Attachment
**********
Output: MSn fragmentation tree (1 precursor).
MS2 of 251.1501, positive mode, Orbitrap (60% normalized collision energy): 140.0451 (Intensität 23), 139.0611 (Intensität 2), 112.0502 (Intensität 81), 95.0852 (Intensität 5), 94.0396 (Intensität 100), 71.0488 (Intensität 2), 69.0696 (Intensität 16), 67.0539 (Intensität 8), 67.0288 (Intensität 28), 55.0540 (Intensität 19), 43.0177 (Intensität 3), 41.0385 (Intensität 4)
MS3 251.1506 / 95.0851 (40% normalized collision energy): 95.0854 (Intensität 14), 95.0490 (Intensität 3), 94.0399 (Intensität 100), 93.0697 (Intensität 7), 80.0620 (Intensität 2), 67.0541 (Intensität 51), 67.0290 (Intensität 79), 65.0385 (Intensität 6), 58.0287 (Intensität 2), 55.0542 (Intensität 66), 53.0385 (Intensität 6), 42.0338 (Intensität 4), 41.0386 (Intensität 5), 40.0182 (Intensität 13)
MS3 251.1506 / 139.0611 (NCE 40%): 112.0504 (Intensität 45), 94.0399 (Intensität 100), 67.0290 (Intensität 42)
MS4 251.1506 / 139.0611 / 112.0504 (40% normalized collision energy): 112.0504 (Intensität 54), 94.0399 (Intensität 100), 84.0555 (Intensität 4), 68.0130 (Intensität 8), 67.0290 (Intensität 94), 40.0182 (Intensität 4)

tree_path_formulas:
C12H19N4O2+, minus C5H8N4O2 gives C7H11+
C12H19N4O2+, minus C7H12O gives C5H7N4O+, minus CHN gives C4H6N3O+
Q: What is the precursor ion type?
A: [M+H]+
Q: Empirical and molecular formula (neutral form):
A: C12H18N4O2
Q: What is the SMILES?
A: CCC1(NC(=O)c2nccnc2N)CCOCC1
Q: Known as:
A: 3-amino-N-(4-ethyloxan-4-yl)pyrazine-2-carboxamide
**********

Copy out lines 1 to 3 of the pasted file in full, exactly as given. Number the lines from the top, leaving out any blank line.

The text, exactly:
Output: MSn fragmentation tree (1 precursor).
MS2 of 251.1501, positive mode, Orbitrap (60% normalized collision energy): 140.0451 (Intensität 23), 139.0611 (Intensität 2), 112.0502 (Intensität 81), 95.0852 (Intensität 5), 94.0396 (Intensität 100), 71.0488 (Intensität 2), 69.0696 (Intensität 16), 67.0539 (Intensität 8), 67.0288 (Intensität 28), 55.0540 (Intensität 19), 43.0177 (Intensität 3), 41.0385 (Intensität 4)
MS3 251.1506 / 95.0851 (40% normalized collision energy): 95.0854 (Intensität 14), 95.0490 (Intensität 3), 94.0399 (Intensität 100), 93.0697 (Intensität 7), 80.0620 (Intensität 2), 67.0541 (Intensität 51), 67.0290 (Intensität 79), 65.0385 (Intensität 6), 58.0287 (Intensität 2), 55.0542 (Intensität 66), 53.0385 (Intensität 6), 42.0338 (Intensität 4), 41.0386 (Intensität 5), 40.0182 (Intensität 13)